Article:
Welcome to the second era of Oz.
The first era was Oz Clarke’s now legendary partnership with Jilly Goolden on Food & Drink. Now, whatever they thought of each other, Oz & Jilly managed to get through to the national consciousness and raise the profile of wine. Unfortunately what we remember most are Jilly’s over-the-top descriptions and therefore ridicule their legacy. However, Oz came across as a likeable and knowledgeable chap, and that legacy is very important and should be built upon.
It is for that reason I was very happy to see that Oz was coming back to our screens in not one, but two programmes in the run up to Christmas. However, it now seems you can’t move without bumping into him. In the last few weeks alone I have seen him at the London Wine Show, BBC Good Food Show in Birmingham, BBC2 (more on this later) and in various magazines like Harpers and Wine & Spirit. Is that not enough Oz for one year?
Well, we will be seeing more of him (literally I expect) now that the BBC2 show, Oz & James’ Big Wine Adventure, with James May is under way. There was much anticipation in the business for this show, some with dread, others with glee. I think I was in the latter category to start, but am wondering whether I expected too much.
The show first aired last week and I sat in my hotel room (after a rather long day at the BBC Good Food Show) to see what this was going to be about. The show is meant to be about Oz introducing “beer drinking”,”petrol head” and “man of the people” James May to wine. I am all for that concept, as it afforded all sorts of great opportunities to educate interested viewers. However, the producer is obviously a graduate of the reality TV or day time chat show school of television, where every programme must create a tension between different participants in expectation that they’ll have a fight.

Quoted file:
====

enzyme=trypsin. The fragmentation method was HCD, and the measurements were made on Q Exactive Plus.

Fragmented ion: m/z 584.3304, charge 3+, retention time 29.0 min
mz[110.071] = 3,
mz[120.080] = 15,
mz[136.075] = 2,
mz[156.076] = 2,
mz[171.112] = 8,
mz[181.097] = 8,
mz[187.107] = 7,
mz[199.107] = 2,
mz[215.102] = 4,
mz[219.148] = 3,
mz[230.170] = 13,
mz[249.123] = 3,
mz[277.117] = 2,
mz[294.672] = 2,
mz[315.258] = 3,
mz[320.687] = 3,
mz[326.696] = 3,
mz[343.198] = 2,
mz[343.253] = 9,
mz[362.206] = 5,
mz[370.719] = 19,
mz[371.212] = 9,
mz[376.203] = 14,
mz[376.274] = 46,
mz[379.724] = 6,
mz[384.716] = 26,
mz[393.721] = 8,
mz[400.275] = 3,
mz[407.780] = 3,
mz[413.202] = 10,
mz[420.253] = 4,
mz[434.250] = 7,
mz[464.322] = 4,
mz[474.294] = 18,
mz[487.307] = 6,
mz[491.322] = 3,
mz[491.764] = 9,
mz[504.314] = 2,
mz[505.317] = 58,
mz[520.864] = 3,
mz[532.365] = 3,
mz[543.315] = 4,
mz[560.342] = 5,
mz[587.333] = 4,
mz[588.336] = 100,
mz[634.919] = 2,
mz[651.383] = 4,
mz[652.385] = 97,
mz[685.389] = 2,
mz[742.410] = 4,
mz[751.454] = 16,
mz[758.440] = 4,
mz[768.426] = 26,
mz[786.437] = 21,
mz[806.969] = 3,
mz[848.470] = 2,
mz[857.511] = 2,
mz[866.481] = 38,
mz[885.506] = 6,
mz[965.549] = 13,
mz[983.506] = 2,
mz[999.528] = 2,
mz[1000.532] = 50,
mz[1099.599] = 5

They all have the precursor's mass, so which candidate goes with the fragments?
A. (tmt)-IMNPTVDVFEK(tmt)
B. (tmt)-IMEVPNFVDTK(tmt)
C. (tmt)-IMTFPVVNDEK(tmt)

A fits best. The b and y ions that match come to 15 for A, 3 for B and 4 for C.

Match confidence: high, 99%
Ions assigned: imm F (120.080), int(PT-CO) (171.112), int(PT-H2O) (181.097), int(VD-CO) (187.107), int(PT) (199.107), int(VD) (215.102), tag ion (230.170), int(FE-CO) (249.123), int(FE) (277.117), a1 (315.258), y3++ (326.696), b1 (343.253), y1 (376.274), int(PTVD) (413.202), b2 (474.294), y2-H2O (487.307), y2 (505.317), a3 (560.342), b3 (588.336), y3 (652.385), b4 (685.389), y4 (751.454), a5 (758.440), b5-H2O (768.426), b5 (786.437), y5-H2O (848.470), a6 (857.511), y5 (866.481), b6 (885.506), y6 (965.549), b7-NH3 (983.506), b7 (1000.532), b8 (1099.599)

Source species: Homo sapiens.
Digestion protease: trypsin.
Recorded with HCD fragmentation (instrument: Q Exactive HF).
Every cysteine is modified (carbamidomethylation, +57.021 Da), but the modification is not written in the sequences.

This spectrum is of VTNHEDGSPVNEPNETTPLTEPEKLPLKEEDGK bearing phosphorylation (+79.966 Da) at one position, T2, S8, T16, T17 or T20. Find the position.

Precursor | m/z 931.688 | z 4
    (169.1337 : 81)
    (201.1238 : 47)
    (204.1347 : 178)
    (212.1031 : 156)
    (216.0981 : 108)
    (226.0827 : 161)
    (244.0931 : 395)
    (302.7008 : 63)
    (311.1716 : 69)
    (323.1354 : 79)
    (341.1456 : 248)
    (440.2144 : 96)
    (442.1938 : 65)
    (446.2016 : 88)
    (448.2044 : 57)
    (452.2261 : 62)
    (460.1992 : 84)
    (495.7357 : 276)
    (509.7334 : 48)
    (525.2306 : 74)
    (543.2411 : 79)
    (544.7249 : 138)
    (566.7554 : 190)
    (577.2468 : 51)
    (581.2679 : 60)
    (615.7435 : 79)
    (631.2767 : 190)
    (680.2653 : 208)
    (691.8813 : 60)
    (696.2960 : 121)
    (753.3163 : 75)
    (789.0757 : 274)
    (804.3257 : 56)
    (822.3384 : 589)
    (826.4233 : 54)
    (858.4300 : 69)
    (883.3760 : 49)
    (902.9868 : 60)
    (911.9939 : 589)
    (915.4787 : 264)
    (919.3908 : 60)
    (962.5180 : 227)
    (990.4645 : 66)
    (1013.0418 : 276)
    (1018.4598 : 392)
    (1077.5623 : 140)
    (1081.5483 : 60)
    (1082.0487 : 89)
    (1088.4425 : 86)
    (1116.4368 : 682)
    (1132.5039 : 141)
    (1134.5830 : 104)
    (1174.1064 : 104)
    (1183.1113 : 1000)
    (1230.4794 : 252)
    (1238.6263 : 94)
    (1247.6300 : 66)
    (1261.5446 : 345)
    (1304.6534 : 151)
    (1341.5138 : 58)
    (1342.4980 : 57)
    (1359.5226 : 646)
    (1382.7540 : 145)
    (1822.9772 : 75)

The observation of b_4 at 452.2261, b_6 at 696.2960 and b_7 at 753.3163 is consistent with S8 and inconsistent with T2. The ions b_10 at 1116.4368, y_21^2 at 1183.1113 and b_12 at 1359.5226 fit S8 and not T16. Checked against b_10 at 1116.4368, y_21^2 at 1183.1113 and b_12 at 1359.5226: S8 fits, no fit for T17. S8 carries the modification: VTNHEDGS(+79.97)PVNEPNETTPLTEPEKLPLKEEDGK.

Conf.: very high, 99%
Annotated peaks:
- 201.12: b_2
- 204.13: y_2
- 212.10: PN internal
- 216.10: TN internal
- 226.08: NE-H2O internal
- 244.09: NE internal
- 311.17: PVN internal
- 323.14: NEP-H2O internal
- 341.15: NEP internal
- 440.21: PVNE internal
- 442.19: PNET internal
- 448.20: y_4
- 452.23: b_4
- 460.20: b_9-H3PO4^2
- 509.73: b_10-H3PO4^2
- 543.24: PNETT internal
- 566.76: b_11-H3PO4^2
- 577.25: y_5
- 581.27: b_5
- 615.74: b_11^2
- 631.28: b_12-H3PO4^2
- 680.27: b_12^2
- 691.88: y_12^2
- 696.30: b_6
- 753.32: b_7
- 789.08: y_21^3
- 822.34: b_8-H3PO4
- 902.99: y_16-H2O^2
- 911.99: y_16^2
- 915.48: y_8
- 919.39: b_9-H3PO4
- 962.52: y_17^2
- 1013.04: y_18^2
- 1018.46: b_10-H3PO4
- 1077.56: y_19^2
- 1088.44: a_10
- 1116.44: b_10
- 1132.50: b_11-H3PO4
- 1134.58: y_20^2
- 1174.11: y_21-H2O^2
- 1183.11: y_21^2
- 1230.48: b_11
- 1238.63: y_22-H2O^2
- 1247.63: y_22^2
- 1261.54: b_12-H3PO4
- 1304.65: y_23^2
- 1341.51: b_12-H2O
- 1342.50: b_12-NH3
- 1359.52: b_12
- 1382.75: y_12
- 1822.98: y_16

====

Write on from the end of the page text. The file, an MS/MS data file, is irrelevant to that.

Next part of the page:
So instead of being well rested and clear headed, they are made to sleep in a tent together (WHY?). Instead of having someone drive them around so they can both taste wine, they go to top wine producers, and have James taste no wine (DUMB!). Then they have stupid stunts, like driving across a field in a 2CV to see if some eggs might break (not even funny on Top Gear) or making wine from bought grapes in a half gallon quantity with a packet of what looked like bread yeast (simply disgusting).
Why? There are SO MANY clever, fun, relevant things they could have done.
On top of all this, presumably to get a few cheap laughs and get people talking (at least that worked) they show us their two virtually naked bodies in various “wine spa” treatments. Yuk! On both counts.
I had hoped that Oz would come across as he is, an affable wine expert who is not stuffy and old fashioned, and therefore bringing wine to lots of potential new wine consumers. Unfortunately so far he comes across as a dotty old codger without a plan to actually get James on-side and enjoying wine. Why does he insist that there is a “right” answer to how a wine tastes? The whole point about wine is that we each have our own experiences and we should have fun exploring the thousands of wines out there. Why does he not get him to taste a range of wines to compare and contrast instead of getting him to sniff cow pats?
As for James May, well, I guess he is playing his part according to the script. I can’t say I was overwhelmed by his style, and I do wish that everyone who has anything to do with Top Gear would stop trying to be Jeremy Clarkson. Get a life, or at least, get a personality of your own!
[For some other reactions, read some other reviews here, here, and here]
I fear that this will be not only an opportunity lost, but will reinforce the misguided stereotypes about wine, and therefore make us worse off.
Let us hope the producer has a trick up his sleeve and will rescue this programme before too long.